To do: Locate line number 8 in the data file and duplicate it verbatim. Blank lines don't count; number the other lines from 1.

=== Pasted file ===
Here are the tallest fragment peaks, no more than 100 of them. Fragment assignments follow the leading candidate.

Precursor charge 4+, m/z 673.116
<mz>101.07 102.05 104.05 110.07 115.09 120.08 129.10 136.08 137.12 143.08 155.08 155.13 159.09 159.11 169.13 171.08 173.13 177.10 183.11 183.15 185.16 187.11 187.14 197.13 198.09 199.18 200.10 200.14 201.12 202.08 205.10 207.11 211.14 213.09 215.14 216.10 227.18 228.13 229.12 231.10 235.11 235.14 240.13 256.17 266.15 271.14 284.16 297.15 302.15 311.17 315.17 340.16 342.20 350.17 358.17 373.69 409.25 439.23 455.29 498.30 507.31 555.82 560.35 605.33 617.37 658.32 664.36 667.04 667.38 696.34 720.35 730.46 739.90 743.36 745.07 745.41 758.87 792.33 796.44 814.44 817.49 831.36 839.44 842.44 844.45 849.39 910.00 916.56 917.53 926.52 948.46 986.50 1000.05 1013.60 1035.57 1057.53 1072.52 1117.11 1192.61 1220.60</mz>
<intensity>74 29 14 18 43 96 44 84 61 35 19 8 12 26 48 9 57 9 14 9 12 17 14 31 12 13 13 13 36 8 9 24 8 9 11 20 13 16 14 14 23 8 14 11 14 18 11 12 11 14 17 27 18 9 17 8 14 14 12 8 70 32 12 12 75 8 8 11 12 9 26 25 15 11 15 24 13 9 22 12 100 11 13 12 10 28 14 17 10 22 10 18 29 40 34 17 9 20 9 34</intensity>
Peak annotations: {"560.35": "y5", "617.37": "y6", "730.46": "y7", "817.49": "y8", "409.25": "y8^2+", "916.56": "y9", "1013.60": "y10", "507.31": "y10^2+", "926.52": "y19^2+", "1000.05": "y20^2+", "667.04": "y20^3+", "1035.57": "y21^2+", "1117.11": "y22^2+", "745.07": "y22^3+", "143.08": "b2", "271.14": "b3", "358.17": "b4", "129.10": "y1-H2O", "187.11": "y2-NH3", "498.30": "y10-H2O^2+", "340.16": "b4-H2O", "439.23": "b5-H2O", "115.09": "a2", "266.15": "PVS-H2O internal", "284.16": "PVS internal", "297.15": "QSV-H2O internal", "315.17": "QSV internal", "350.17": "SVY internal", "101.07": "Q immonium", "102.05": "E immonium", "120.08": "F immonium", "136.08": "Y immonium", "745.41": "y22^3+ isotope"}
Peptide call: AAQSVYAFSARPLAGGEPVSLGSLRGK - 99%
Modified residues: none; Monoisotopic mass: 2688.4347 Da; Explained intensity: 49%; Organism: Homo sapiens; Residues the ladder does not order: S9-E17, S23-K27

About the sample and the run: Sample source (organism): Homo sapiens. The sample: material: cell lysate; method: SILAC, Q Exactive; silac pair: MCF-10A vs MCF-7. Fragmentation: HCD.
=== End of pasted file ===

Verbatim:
About the sample and the run: Sample source (organism): Homo sapiens. The sample: material: cell lysate; method: SILAC, Q Exactive; silac pair: MCF-10A vs MCF-7. Fragmentation: HCD.